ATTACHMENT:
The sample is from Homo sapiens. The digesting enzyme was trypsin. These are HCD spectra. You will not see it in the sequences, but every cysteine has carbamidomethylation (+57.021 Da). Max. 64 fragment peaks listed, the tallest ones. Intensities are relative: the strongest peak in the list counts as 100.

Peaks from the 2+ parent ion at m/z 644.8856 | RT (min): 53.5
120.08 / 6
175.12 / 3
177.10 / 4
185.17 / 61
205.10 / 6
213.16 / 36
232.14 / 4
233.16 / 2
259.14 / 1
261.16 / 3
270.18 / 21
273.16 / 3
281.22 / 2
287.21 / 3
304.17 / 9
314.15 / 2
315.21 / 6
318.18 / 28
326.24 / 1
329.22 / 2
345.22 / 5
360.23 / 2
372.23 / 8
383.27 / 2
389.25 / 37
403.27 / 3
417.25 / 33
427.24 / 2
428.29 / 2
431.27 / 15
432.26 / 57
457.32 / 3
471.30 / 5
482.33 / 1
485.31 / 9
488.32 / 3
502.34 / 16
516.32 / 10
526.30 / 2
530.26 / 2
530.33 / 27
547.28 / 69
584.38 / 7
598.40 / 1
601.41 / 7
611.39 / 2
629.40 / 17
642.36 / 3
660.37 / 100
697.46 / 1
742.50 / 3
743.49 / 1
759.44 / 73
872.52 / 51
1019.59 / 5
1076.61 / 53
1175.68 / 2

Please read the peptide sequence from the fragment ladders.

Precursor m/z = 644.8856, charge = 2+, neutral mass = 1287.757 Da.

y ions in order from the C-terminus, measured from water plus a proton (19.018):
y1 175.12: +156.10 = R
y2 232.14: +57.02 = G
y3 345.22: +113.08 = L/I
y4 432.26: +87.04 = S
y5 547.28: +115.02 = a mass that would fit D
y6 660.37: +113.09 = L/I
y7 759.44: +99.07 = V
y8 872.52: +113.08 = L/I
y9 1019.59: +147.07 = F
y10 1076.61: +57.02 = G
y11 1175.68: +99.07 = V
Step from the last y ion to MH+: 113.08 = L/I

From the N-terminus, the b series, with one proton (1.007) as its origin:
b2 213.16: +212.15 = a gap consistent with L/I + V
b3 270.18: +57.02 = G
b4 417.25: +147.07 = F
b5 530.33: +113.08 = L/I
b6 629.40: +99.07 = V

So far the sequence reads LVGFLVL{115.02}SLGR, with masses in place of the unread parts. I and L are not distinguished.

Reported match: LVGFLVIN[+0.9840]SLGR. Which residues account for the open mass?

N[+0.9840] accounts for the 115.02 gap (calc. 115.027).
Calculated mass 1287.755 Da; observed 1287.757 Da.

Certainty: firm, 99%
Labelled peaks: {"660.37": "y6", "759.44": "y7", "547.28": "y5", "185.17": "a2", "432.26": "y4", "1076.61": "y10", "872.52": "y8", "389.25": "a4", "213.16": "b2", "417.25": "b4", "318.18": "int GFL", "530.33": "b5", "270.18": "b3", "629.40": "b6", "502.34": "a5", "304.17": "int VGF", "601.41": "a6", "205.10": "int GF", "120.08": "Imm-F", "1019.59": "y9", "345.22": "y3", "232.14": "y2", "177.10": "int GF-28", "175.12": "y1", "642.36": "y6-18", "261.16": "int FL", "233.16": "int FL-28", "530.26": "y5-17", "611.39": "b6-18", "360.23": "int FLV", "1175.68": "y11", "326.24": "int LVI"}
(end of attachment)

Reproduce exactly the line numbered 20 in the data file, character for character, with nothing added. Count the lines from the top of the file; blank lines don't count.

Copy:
318.18 / 28